Insurance Agent Misrepresentations

Dallas insurance lawyers know the ways insurance agents can be held liable for the misrepresentations they make to insureds. A 1994, El Paso Court of Appeals case is good to review. It is styled Hart v. Berko. Here is some of the relevant information.
This is a suit brought under provisions of the Texas Deceptive Trade Practices Act and the Texas Insurance Code by the policy owner against its insurance agent for damages arising out of a dispute over alleged representations concerning the amount of fire insurance coverage in effect at the time of a substantial fire loss.
In January of 1990, Berko, Inc. d/b/a El Encanto (Berko), through its Vice President, Sara Blaugrund (Blaugrund), requested that Phil Hart (Hart), employed by D.J. Enterprises, Inc. d/b/a Associated Insurance Agency (D.J.), increase the amount of insurance coverage on its building from $242,000 to $650,000. According to Blaugrund, Hart represented to her that he had obtained fire coverage of $600,000 on the building. On February 27, 1990, the building was completely destroyed by a fire. On the day after the fire, Hart notified Blaugrund that the building had only $242,000 coverage.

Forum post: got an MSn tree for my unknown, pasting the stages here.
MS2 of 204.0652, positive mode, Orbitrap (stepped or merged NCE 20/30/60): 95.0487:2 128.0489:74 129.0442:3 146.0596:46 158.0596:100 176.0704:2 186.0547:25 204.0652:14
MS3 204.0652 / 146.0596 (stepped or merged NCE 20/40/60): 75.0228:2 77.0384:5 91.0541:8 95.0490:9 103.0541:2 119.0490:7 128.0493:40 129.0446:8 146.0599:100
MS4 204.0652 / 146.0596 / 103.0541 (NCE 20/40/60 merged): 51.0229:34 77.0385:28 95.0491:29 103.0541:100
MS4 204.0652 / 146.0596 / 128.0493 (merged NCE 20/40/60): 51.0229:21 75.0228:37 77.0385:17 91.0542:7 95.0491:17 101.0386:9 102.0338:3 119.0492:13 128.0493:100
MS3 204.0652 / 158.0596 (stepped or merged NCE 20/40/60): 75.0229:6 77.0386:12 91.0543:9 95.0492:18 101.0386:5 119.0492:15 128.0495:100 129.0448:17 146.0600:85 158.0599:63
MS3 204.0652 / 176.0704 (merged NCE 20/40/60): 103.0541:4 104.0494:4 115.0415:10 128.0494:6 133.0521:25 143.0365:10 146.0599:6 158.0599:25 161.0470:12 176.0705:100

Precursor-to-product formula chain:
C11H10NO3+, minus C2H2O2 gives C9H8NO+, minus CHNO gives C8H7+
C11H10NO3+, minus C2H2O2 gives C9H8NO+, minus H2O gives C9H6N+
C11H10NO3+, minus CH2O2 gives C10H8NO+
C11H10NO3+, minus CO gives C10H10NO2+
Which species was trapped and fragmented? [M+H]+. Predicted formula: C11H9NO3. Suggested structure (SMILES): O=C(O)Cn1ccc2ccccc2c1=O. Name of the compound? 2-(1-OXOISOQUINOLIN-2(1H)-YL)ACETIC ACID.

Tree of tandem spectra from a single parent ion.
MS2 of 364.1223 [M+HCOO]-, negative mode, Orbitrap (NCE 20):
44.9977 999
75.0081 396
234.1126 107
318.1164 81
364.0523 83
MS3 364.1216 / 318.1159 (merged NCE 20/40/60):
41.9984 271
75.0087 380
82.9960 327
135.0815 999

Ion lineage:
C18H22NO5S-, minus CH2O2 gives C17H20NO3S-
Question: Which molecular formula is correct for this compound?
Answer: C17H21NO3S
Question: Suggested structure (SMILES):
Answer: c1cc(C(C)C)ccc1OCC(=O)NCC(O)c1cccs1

Berko filed a lawsuit and a jury found in favor of Berko and the court rendered judgment on the verdict in favor of Berko for approximately $1,218,805.
Hart asserted that because Blaugrund testified that even “if she had known that Hart had not yet obtained the additional fire coverage on February 21, she would not have looked for other insurance not [sic] would she have taken any other precautions against fire.” Therefore, the argument goes, Berko cannot show that it relied on Hart’s alleged statement and cannot predicate producing cause solely on Blaugrund’s “mistaken belief” that Berko had a total fire coverage of $600,000 on its building.
It is clear from prior Texas cases following Texas Supreme Court decisions that reliance is not a necessary element that a consumer must prove in order to recover under Section 17.50(a)(4) of the DTPA or Section 541.151 of the Texas Insurance Code. The proof need only establish that the damages were factually caused by the defendant’s misrepresentation.
This case is relevant because it makes the burden of proof easier for a person who has been done wrong by an insurance agent.